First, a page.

“I can tell you the statistics,” says Patti Hays, CEO. “We can talk about the number of people with disabilities living below the poverty line in Northeast Indiana or the percentages of specialized students in our local schools. I can point out how the number of unemployed people with disabilities far outpaces the general population, or the number of people with disabilities who never see anyone outside of their paid support staff. But numbers don’t change lives,” she says. “Stories do.”
Founded in 2007, AWS Foundation has been focused on the stories of those children and adults who have enduring intellectual, developmental and physical disabilities. The foundation’s goal is best expressed through a single imperative: Think differently about disabilities. It’s a command outlined in a daring hope that when we think differently, we will also see differently.
“These people may have disabilities, but that doesn’t take away their desire to live independently, to have their own social lives, their own friends,” says Hays.
Knowing that many of those with intellectual and developmental disabilities depend on family members for support, it’s not hard to understand the importance of AWS Foundation’s work. If you’re looking for palpable examples, just ask the families who can now visit places like the Civic Theater or Science Central with less worry. Specially produced shows and exhibits make it easier for these families to experience the arts and the sciences—lights are dimmed; sounds are adjusted, and kids with sensory challenges aren’t expected to stay put. “For many families, the idea of attending a show isn’t possible because of sensory disorders, but we’ve found that with awareness and simple changes in design, a whole new level of accessibility can open up,” says Hays.
Those changes have extended into places like specialized camps, area schools, playgrounds, and even the Riverfront Development. Recently, small design changes helped a local YMCA eliminate barriers for those with disabilities so they could participate in programming with their families.
Recounting story after story, Hays says if the Foundation has learned anything through these initiatives, it’s that great change can never happen on its own. “The partnerships we have with other organizations are invaluable,” she says.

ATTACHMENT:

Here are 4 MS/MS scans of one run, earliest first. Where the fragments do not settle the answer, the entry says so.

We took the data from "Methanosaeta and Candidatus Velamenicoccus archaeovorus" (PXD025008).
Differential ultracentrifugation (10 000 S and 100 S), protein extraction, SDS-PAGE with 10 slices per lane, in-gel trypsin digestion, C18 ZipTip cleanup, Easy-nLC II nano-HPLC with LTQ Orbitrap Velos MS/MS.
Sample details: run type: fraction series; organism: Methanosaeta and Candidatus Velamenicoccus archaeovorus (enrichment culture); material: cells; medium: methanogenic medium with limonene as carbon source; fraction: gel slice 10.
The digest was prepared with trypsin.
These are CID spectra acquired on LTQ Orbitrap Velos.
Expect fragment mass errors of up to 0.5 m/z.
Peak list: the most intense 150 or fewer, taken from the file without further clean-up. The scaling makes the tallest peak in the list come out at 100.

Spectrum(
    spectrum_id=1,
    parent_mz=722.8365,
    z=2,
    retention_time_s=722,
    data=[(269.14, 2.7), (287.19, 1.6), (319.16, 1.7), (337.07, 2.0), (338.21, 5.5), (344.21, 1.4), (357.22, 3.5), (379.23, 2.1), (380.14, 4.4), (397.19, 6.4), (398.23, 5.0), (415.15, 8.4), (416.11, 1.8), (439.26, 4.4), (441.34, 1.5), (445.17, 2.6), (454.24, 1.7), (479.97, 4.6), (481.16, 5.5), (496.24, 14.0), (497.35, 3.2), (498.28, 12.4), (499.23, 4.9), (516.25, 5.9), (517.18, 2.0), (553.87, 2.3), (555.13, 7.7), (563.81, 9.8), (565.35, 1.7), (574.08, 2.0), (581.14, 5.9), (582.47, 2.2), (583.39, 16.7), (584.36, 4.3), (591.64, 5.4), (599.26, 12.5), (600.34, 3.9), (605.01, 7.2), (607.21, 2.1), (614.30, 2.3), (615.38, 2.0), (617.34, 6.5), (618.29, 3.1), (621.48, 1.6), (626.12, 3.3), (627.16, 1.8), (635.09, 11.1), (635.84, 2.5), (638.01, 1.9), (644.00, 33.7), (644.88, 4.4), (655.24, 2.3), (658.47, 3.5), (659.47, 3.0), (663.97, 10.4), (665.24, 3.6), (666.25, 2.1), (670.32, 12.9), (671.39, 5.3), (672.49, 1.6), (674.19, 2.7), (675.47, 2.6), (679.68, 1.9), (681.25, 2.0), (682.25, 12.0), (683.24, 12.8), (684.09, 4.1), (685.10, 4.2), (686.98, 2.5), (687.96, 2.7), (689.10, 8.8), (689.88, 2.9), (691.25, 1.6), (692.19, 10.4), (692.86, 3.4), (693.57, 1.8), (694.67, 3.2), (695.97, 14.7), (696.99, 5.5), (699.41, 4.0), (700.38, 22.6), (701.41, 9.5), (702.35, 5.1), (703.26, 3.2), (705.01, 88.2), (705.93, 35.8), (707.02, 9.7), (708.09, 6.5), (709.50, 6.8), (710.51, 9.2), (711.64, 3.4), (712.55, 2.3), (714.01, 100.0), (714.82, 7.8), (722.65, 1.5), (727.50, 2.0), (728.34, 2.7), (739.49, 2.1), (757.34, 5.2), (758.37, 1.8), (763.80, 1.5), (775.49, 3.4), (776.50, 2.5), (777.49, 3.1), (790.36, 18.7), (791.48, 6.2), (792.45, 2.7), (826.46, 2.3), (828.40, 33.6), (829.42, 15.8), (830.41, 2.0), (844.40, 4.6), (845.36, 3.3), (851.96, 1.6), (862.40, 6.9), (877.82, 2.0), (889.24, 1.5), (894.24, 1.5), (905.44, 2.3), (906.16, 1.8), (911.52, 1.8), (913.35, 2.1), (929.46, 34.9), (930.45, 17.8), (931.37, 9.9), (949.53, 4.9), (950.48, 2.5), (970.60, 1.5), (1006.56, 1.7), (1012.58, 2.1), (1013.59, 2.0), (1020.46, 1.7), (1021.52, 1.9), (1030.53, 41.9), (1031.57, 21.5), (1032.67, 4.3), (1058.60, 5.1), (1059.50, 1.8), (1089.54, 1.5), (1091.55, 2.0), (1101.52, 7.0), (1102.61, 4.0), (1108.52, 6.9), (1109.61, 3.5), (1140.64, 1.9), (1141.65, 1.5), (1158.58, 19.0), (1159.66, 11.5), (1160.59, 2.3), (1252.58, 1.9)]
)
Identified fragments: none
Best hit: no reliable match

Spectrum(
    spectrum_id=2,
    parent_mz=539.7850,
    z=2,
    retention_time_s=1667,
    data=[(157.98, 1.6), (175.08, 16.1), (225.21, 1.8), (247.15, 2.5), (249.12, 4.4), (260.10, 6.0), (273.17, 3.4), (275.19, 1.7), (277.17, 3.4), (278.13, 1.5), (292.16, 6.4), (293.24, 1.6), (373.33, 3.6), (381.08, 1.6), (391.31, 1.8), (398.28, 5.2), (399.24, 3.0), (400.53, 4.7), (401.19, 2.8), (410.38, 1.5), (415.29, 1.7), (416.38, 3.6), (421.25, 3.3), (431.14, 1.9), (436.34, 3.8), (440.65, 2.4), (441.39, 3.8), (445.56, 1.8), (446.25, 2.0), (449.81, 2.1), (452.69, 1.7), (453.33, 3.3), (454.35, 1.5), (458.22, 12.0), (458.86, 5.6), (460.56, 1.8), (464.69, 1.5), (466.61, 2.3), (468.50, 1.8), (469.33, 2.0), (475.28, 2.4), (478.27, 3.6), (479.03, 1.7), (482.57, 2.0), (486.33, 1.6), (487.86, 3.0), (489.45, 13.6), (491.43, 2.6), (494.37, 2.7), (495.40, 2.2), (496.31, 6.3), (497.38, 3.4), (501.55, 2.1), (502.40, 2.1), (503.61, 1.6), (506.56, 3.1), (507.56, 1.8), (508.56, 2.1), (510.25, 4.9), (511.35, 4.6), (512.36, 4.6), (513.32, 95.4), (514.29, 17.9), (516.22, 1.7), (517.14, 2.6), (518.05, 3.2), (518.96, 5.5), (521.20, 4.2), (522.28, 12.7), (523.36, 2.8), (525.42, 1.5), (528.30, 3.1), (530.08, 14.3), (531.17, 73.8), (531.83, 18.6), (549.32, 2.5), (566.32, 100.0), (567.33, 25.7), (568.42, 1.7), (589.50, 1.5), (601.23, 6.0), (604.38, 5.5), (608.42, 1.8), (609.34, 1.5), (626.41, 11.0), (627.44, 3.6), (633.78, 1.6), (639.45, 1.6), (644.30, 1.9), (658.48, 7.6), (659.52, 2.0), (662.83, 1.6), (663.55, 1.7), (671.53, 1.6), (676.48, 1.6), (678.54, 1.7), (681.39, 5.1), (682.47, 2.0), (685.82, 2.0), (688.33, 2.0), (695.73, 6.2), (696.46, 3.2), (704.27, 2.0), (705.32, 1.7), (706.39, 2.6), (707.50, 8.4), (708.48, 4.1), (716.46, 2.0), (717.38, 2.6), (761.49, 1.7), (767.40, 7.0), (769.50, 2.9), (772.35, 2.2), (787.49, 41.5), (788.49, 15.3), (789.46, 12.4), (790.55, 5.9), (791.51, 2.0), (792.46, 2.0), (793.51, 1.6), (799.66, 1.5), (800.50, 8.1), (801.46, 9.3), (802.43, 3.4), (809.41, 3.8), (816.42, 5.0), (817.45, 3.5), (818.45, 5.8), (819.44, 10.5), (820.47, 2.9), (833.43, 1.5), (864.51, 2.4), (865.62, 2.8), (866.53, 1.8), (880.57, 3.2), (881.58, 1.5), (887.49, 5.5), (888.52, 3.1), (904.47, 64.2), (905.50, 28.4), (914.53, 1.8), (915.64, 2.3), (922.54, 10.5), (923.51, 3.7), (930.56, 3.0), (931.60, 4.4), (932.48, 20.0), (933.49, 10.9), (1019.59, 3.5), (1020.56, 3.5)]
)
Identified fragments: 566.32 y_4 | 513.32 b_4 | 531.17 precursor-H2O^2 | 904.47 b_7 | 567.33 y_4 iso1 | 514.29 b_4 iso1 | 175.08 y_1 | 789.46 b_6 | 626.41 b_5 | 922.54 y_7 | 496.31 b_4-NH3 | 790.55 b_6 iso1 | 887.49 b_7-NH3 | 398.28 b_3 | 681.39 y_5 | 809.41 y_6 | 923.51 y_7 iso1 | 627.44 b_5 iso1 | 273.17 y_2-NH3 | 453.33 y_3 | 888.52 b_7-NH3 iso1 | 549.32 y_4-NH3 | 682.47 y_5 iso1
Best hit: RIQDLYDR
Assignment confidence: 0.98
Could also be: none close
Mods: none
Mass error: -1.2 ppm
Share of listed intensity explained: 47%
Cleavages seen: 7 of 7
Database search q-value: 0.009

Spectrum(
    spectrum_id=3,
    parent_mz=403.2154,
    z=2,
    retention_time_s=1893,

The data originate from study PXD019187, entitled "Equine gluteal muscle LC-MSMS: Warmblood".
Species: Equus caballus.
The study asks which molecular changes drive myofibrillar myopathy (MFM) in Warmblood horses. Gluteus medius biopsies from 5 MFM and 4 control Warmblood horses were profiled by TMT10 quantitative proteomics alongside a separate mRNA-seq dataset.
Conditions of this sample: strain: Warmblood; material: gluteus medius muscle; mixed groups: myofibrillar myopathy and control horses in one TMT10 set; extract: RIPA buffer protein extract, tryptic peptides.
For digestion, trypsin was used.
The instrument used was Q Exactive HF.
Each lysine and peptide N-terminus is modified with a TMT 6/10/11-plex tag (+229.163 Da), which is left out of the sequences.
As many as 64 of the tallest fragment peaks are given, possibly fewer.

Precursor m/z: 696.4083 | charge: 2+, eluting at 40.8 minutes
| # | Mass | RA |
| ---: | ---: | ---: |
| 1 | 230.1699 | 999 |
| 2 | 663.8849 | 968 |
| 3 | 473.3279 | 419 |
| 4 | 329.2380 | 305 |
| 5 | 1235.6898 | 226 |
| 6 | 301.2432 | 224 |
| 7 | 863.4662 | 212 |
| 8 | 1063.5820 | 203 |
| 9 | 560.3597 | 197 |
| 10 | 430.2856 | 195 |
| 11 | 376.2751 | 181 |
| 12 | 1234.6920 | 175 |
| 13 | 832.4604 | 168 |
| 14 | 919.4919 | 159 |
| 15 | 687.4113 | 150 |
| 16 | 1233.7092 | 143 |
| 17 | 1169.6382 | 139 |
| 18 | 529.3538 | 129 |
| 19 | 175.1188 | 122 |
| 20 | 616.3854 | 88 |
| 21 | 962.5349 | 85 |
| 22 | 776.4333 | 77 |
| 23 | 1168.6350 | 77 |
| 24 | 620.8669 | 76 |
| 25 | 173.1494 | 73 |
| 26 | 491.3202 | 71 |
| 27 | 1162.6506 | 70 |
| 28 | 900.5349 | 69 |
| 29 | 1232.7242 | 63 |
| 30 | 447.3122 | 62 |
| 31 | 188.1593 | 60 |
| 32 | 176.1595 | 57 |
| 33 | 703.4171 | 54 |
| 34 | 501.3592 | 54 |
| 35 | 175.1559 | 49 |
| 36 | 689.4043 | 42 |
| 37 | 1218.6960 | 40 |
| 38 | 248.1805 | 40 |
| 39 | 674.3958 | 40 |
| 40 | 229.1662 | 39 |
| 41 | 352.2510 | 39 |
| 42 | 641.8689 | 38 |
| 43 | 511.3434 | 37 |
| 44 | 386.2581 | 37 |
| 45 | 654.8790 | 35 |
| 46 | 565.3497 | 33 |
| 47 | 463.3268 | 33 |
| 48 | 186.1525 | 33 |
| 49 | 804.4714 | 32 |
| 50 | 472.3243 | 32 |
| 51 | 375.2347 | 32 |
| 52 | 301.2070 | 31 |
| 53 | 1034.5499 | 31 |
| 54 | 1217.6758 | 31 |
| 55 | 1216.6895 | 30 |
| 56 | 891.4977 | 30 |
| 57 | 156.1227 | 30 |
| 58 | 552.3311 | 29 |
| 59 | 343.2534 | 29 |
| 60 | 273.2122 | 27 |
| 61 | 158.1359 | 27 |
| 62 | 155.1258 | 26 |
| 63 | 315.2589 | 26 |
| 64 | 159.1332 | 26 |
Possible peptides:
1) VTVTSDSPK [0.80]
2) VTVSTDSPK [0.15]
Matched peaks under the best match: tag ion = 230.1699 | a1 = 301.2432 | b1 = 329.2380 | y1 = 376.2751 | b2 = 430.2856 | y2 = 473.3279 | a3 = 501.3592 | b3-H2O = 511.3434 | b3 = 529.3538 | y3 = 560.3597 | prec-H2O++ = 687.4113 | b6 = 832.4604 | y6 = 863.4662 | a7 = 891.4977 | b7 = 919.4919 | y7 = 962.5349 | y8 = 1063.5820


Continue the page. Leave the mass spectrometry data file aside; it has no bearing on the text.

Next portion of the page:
And that idea of community partnerships changing neighborhoods is something that NeighborLink has been echoing since its founding. When Hays heard Andrew Hoffman share NeighborLink’s message in 2015, she knew that she had found a like-minded partner. After the event, Hays approached Hoffman and carried one message: “We have to find a way to work together.”
Throughout the next weeks and months, Hoffman worked to do just that, identifying ways that NeighborLink’s work connected to AWS Foundation. By 2016, his efforts paid off big time when AWS Foundation awarded NeighborLink a $25K grant. The following year, their generosity to NeighborLink poured out again as they awarded another $30K in grant funding.
“Widening doorways, adding wheelchair accessible ramps, providing regular home maintenance—all are projects that go into a normal day’s work for any NeighborLink volunteer, but for AWS, those projects stand as representations of empowerment for those who are living more independently with disabilities,” says Hays.
“The great thing about NeighborLink is that you get this tremendous experience, and you can do it alongside your coworkers, friends and neighbors,” she says. “NeighborLink has found that perfect intersection of that sense of community and giving that resonates with today’s younger generations. I would encourage NeighborLink as a wonderful first step because when you go in and get that person who smiles and says thank you, that’s the crack for future volunteerism.”